Our recent cold spell has reminded me of how fortunate we have been this winter. We made it all the way up past Christmas with no appreciable snow and no school delays. I keep thinking back to last year, when I didn’t have a garage for my car. It seemed like I was brushing and scraping just about every day. I was in a city neighborhood a lot of steep and narrow streets that are not fun when they get covered with snow. So even if we are currently having some inconvenience with the weather, I am still happy to be warm and dry in Kennedy Township.

There are other concerns at this time of the year beside the road conditions. Primarily, we are all aware of how easily a virus can circulate. We spend more time inside, in close proximity to one another, and anyone who has a bug can easily end up sharing it. I’ve heard the story more than once of one family member getting sick and spreading it to the others. By the time the first one feels better, everyone else has gotten it, and it ends up right back with the one who first had it. Sharing a virus, it seems, is the gift that keeps on giving.

Our church is, of course, a place where people often come into close proximity with others. We know that when we come to church we are going to receive grace in abundance from God, but we often are concerned with what we are going to receive from one another. A couple of areas of concern are the Sign of Peace and receiving the Precious Blood of Christ from the cup. Some parishes have gone so far as to stop offering Communion under both forms during cold and flu season, but I do not want to go that far. I would rather leave all of this up to everyone’s individual choice. If you are concerned with receiving the Blood of Christ, don’t. Similarly, if you have something that is contagious, please stay away from the cup. Eucharist in both forms is a powerful sign of the Sacrament, but we receive the entire reality of the Eucharist when we receive the Body of Christ.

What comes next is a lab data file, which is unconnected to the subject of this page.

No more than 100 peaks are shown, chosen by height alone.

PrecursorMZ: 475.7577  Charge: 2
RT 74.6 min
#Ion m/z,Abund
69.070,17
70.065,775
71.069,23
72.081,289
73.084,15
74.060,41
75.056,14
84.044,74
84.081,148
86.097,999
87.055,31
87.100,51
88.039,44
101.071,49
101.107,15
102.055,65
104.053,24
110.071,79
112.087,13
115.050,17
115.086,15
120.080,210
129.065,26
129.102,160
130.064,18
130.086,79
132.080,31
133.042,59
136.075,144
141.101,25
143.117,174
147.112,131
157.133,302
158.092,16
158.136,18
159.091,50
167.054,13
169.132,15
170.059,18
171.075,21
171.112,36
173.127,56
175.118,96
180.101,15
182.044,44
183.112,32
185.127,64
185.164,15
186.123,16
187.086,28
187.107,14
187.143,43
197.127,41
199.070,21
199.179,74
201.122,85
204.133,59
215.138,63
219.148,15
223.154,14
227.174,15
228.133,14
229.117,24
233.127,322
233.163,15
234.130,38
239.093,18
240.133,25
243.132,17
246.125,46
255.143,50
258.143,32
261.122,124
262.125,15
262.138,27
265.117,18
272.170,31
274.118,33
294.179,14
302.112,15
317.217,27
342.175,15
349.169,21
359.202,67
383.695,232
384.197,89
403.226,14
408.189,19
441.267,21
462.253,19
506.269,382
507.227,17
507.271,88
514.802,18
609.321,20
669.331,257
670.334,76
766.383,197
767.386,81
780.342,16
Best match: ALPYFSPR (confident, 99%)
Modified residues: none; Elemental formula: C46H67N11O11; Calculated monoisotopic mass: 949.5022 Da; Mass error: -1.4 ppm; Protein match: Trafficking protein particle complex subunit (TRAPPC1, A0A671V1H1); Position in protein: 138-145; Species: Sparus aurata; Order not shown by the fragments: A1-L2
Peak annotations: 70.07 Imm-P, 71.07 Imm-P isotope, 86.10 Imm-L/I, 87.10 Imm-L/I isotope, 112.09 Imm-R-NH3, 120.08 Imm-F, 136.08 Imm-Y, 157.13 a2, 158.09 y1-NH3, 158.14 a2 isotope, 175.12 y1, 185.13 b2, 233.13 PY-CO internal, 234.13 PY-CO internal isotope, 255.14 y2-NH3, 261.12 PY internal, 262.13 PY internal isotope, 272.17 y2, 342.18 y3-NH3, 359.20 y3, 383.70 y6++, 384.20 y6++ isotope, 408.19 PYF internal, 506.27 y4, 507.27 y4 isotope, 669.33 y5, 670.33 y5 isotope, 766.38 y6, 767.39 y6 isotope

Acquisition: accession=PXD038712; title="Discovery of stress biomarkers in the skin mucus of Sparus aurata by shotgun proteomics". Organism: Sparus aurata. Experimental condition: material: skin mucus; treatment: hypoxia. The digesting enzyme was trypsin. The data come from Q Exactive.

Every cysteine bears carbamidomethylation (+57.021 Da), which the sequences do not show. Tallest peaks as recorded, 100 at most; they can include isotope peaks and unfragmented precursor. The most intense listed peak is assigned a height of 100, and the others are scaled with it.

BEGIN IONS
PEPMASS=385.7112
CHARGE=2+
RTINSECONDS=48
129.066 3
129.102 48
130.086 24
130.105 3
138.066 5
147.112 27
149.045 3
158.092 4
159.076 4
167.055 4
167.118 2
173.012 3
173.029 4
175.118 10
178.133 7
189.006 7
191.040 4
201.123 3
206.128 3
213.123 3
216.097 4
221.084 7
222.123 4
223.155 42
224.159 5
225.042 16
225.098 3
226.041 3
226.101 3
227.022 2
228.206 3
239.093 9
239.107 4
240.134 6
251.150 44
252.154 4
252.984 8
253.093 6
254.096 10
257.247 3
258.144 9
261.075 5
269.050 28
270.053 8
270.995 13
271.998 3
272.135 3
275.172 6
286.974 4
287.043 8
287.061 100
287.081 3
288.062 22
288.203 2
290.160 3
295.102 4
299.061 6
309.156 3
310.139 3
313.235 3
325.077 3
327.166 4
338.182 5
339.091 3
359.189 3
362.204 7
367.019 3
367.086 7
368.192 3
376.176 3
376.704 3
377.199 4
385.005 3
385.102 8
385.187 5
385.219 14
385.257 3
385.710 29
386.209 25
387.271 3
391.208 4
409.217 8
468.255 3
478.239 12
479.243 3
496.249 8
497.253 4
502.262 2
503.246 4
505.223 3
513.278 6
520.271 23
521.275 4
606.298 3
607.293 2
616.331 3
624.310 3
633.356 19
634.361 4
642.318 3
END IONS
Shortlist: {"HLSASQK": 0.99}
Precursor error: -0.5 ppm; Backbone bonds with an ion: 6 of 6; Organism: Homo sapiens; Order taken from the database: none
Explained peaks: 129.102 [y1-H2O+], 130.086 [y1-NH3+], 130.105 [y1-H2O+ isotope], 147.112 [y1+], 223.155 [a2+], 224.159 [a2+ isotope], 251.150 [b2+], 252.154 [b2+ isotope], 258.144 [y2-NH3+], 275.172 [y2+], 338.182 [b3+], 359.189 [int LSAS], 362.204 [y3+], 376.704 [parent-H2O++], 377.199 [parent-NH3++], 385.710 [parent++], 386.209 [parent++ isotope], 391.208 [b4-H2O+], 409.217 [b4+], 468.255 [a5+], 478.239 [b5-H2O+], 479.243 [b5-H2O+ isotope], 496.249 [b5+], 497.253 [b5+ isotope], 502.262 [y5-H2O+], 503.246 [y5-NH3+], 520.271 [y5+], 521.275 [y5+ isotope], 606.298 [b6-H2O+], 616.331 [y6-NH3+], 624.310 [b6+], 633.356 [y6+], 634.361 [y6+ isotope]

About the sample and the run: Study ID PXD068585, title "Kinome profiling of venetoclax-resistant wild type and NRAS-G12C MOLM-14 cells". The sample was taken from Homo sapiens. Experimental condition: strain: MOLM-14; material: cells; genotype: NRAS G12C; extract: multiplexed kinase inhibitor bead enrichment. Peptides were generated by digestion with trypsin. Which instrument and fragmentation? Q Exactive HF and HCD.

Similarly, if you have concerns about the Sign of Peace, or if you are feeling ill, you do not have to shake hands. There should be some sign to those around you so that you are not skipping the Sign of Peace altogether, but you can do so without physical contact. I would suggest folding your hands in a prayerful posture and bowing slightly in such a way that the people around you can understand that you are not ignoring them but are simply taking a precaution.

Let me leave you with a story my father used to tell me about when my older siblings were young children, before I was born. It was my one sister who always got sick first and spread the germs around. So one day my brother Rich overheard Mom and Dad talking about the condition of the house. He heard them say that they were afraid we might be getting termites. Rich’s answer was, “If we get termites, Barb will get them first.”

                                                                                      Father H

Sunday, January 11, 2015

The Baptism of the Lord - January 11, 2014

There is a request I hope to make in today’s column in a spiritual way. But I am going to start with the practical request. Please do not chew gum in church.